Aerobee RTV-A-1b U.S. Air Force 68 kg (150 lb) 116 km (72 mi) XASR-1 11.5 kN (2,600 lbf) 745 kg (1,642 lb) .38 m (1 ft 3 in) 7.9 m (26 ft) 30 Aug 1951 30 Aug 1951 1
Aerobee RTV-A-1a U.S. Air Force 68 kg (150 lb) 130 km (81 mi) AJ10-25 17.8 kN (4,000 lbf) 770 kg (1,700 lb) .38 m (1 ft 3 in) 7.8 m (26 ft) 17 Oct 1951 12 Nov 1956 31
Aerobee RTV-A-1c U.S. Air Force 68 kg (150 lb) 0 km (0 mi) AJ10-25 17.8 kN (4,000 lbf) 510 kg (1,120 lb) .38 m (1 ft 3 in) 7.8 m (26 ft) 19 Feb 1952 19 Feb 1952 1
Aerobee RTV-N-10b NRL 68 kg (150 lb) 158 km (98 mi) AJ10-24 17.8 kN (4,000 lbf) 770 kg (1,700 lb) .38 m (1 ft 3 in) 7.8 m (26 ft) 5 Oct 1954 5 Oct 1954 1
Aerobee RTV-N-10c NRL 68 kg (150 lb) 185 km (115 mi) AJ10-34 17.8 kN (4,000 lbf) 770 kg (1,700 lb) .38 m (1 ft 3 in) 7.8 m (26 ft) 21 Feb 1955 29 Mar 1957 1
Aerobee Hi All 68 kg (150 lb) 240 km (150 mi) (Navy variant)
270 km (170 mi) (USAF variant)
45AL-2600 11.7 kN (2,600 lbf) 930 kg (2,050 lb) .38 m (1 ft 3 in) 9.5 m (31 ft) 21 Apr 1955 19 Apr 1960 44
Aerobee AJ10-27 U.S. Air Force 68 kg (150 lb) 203 km (126 mi) AJ10-27 17.8 kN (4,000 lbf) 770 kg (1,700 lb) .38 m (1 ft 3 in) 7.8 m (26 ft) 16 Jun 1955 13 Dec 1955 4
Aerobee RTV-N-10a NRL 68 kg (150 lb) 142 km (88 mi) AJ10-25 17.8 kN (4,000 lbf) 770 kg (1,700 lb) .38 m (1 ft 3 in) 7.8 m (26 ft) 13 Jul 1955 13 Dec 1955 2
Aerobee AJ10-34 U.S. Air Force 68 kg (150 lb) 146 km (91 mi) AJ10-34 17.8 kN (4,000 lbf) 770 kg (1,700 lb) .38 m (1 ft 3 in) 7.8 m (26 ft) 8 May 1956 13 Feb 1960 15
Aerobee AJ10-25 U.S. Air Force 68 kg (150 lb) 61 km (38 mi) AJ10-25 17.8 kN (4,000 lbf) 770 kg (1,700 lb) .38 m (1 ft 3 in) 7.8 m (26 ft) 9 Apr 1957 9 Apr 1957 1
Aerobee 100 USAF/NRL/NASA 68 kg (150 lb) 110 km (68 mi) Aerobee 100 17.8 kN (4,000 lbf) 770 kg (1,700 lb) .38 m (1 ft 3 in) 7.8 m (26 ft) 18 Feb 1958 20 Nov 1962 18
Aerobee 75 USAF/Army 68 kg (150 lb) 60 km (37 mi) Aerobee 75-1 7 kN (1,600 lbf) 400 kg (880 lb) .35 m (1 ft 2 in) 6 m (20 ft) 23 May 1958 22 Nov 1958 4
Aerobee 300 (Sparrowbee) USAF/UoM 45 kg (99 lb) 418 km (260 mi) Aerobee 150-2 18 kN (4,000 lbf) 983 kg (2,167 lb) .38 m (1 ft 3 in) 9.90 m (32.5 ft) 22 Oct 1958 20 Mar 1965 21
Aerobee 150 USAF/NASA/NRL 68 kg (150 lb) 325 km (202 mi) AJ11-21 18 kN (4,000 lbf) 930 kg (2,050 lb) 0.38 m (1 ft 3 in) 9.30 m (30.5 ft) 5 Feb 1959 22 Sep 1983 453
Aerobee 150A NASA 68 kg (150 lb) 370 km (230 mi) AJ11-21 18 kN (4,000 lbf) 900 kg (2,000 lb) 0.38 m (1 ft 3 in) 9.30 m (30.5 ft) 25 Mar 1960 23 May 1973 68
Aerobee 300A NASA 45 kg (99 lb) 415 km (258 mi) Aerobee 150-2 18 kN (4,000 lbf) 983 kg (2,167 lb) .38 m (1 ft 3 in) 9.90 m (32.5 ft) 3 Aug 1960 29 Jan 1964 21
Aerobee 350 NASA 227 kg (500 lb) 374 km (232 mi) Aerobee 150 x4 217 kN (49,000 lbf) 3,839 kg (8,464 lb) 0.56 m (1 ft 10 in) 15.90 m (52.2 ft) 11 Dec 1964 9 May 1984 20
Aerobee 150 MI NASA 68 kg (150 lb) 370 km (230 mi) AJ11-21 18 kN (4,000 lbf) 900 kg (2,000 lb) 0.38 m (1 ft 3 in) 9.30 m (30.5 ft) 13 Sep 1968 17 Jan 1985 20
Aerobee 170 NASA/NRL/USAF 68 kg (150 lb) 270 km (170 mi) Nike + AJ11-21 225 kN (51,000 lbf) 1,270 kg (2,800 lb) 0.42 m (1 ft 5 in) 12.60 m (41.3 ft) 16 Sep 1968 19 Apr 1983 111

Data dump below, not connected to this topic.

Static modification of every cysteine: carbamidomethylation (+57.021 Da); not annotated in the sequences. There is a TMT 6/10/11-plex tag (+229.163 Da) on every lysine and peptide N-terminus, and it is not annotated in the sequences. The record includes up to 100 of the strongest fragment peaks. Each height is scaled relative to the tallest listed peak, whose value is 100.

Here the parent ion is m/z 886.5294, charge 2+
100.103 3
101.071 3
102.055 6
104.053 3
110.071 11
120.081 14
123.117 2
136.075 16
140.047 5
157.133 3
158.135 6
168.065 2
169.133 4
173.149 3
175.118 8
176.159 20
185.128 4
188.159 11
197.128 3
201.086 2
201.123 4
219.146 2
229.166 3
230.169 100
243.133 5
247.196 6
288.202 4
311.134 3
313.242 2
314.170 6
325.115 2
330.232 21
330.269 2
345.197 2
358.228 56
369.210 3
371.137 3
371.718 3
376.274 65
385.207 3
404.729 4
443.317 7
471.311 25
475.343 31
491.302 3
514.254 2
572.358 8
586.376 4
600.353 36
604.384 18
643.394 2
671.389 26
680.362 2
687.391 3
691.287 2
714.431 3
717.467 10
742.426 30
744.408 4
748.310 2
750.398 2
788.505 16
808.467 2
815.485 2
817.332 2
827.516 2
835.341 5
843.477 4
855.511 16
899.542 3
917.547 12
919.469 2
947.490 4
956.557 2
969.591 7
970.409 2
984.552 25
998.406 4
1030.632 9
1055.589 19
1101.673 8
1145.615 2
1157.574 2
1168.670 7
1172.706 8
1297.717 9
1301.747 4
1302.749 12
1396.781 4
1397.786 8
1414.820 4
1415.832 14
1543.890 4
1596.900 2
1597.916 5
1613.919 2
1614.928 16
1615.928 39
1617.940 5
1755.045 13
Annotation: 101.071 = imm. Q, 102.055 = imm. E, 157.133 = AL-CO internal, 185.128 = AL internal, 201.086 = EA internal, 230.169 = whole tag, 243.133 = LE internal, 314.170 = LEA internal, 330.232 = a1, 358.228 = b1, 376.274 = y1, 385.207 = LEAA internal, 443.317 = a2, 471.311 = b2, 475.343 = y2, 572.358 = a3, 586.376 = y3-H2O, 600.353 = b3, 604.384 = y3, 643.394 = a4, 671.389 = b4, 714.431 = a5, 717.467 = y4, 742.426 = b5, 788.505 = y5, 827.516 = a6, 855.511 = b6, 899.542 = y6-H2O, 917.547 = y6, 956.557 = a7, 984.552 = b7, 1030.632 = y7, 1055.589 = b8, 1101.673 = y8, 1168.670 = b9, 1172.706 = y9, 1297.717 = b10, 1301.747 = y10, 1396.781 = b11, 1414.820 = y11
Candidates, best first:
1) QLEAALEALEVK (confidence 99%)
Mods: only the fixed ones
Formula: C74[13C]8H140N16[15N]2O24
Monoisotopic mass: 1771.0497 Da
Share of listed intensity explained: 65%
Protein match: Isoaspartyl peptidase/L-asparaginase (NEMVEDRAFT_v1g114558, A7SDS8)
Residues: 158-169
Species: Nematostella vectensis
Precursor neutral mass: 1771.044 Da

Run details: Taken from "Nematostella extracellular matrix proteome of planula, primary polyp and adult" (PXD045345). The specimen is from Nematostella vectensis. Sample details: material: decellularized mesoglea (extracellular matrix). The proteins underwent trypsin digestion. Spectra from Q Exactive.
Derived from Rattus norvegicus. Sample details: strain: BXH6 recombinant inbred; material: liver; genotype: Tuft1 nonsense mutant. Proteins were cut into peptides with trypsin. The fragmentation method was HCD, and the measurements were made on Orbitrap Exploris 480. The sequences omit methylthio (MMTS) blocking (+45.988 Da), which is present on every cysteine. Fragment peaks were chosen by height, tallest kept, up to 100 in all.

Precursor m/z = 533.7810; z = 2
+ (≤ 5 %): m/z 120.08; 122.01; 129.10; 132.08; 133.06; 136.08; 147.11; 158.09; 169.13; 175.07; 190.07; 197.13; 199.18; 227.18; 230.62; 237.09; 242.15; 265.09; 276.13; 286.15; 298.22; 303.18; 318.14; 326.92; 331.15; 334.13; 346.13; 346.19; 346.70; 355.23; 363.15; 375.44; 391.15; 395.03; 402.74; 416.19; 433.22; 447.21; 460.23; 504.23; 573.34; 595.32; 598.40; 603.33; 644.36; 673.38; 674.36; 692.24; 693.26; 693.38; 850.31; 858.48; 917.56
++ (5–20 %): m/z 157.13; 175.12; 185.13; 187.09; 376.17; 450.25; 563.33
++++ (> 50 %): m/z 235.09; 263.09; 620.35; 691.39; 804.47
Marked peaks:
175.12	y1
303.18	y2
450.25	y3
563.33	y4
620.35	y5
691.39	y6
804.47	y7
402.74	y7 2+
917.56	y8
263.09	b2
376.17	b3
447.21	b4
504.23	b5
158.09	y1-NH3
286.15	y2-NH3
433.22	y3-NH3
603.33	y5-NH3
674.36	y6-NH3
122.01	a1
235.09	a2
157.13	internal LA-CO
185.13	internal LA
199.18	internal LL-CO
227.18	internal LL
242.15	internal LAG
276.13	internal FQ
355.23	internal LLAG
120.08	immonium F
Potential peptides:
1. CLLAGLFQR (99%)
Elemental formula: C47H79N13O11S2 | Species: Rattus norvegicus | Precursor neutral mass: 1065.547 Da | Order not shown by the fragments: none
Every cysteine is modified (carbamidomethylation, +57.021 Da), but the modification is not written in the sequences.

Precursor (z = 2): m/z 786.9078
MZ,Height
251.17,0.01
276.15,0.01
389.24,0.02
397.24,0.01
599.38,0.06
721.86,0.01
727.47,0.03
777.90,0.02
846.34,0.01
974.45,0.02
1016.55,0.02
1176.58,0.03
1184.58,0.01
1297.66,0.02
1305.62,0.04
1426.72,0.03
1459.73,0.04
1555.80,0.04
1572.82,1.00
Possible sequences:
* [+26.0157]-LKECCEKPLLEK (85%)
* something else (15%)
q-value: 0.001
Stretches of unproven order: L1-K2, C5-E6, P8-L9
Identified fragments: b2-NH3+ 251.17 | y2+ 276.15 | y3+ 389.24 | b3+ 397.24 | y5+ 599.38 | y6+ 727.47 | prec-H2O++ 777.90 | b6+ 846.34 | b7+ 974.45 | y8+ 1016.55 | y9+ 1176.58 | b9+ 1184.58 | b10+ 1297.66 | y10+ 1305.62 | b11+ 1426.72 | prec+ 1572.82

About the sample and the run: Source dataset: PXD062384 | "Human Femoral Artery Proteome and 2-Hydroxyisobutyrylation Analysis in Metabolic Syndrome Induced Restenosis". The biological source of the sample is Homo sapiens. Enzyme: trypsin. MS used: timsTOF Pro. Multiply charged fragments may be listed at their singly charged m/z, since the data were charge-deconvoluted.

Aerobee 150 MII NASA 68 kg (150 lb) 168 km (104 mi) AJ11-21 18 kN (4,000 lbf) 900 kg (2,000 lb) 0.38 m (1 ft 3 in) 9.30 m (30.5 ft) 2 Jul 1970 2 Jul 1970 1
Aerobee 170B NASA 68 kg (150 lb) 191 km (119 mi) Nike + AJ11-21 225 kN (51,000 lbf) 1,270 kg (2,800 lb) 0.42 m (1 ft 5 in) 12.60 m (41.3 ft) 9 Jul 1971 9 Jul 1971 1
Aerobee 170A NASA 68 kg (150 lb) 214 km (133 mi) Nike + AJ11-21 217 kN (49,000 lbf) 1,270 kg (2,800 lb) 0.42 m (1 ft 5 in) 12.40 m (40.7 ft) 10 Aug 1971 16 Nov 1978 26
Aerobee 200A NASA 68 kg (150 lb) 297 km (185 mi) Nike + AJ60-92 225 kN (51,000 lbf) 1,600 kg (3,500 lb) 0.42 m (1 ft 5 in) 12.60 m (41.3 ft) 20 Nov 1972 4 Feb 1978 51
Aerobee 200 USAF 68 kg (150 lb) 248 km (154 mi) Nike + AJ60-92 225 kN (51,000 lbf) 1,600 kg (3,500 lb) 0.42 m (1 ft 5 in) 12.60 m (41.3 ft) 4 Sep 1974 11 May 1976 4
Aerobee 150 MIII NASA 68 kg (150 lb) 172 km (107 mi) AJ11-21 18 kN (4,000 lbf) 900 kg (2,000 lb) 0.38 m (1 ft 3 in) 9.30 m (30.5 ft) 10 Mar 1973 10 Mar 1973 1

[4][5]

References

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  2. ^ a b c d e f g h Newell, Homer E. Jr. (1959). Sounding Rockets. New York: McGraw-Hill.
  3. ^ Kennedy, Gregory P (2009). The Rockets and Missiles of White Sands Proving Ground 1945-1958. Atglen, PA: Schiffer Military History. p. 107. ISBN 978-0-7643-3251-7.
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  5. ^ a b c Wade, Mark. "Aerobee". Retrieved 7 February 2021.
  6. ^ Voosen, Paul (July 24, 2018). "Outer space may have just gotten a bit closer". Science. doi:10.1126/science.aau8822. Retrieved April 1, 2019.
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  8. ^ DeVorkin, David H. (1992–1993). Science With A Vengeance. New York, Berlin, Heidelberg: Smithsonian Institution/Springer-Verlag. pp. 171, 174. ISBN 0-387-94137-1.CS1 maint: date format (link)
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  18. ^ "Exchange of Notes constituting an Agreement between the Government of Australia and the Government of the United States of America concerning the Launching of Seven Aerobee Rockets [1973] ATS 25". Australasian Legal Information Institute. 1973-09-18. Retrieved 2019-02-05.
  19. ^ "Agreement between Australia and Papua New Guinea regarding the Status of Forces of each State in the Territory of the other State, and Agreed Minute [1977] ATS 6". Australasian Legal Information Institute (AustLII). 1977-01-26. Retrieved 2019-02-05.
  20. ^ "Exchange of Notes constituting an Agreement between the Government of Australia and the Government of the United States of America concerning a Cooperative Scientific Program designated Hi Star South (1974) ATS 19". www3.austlii.edu.au. Australasian Legal Information Institute. Retrieved 19 April 2017.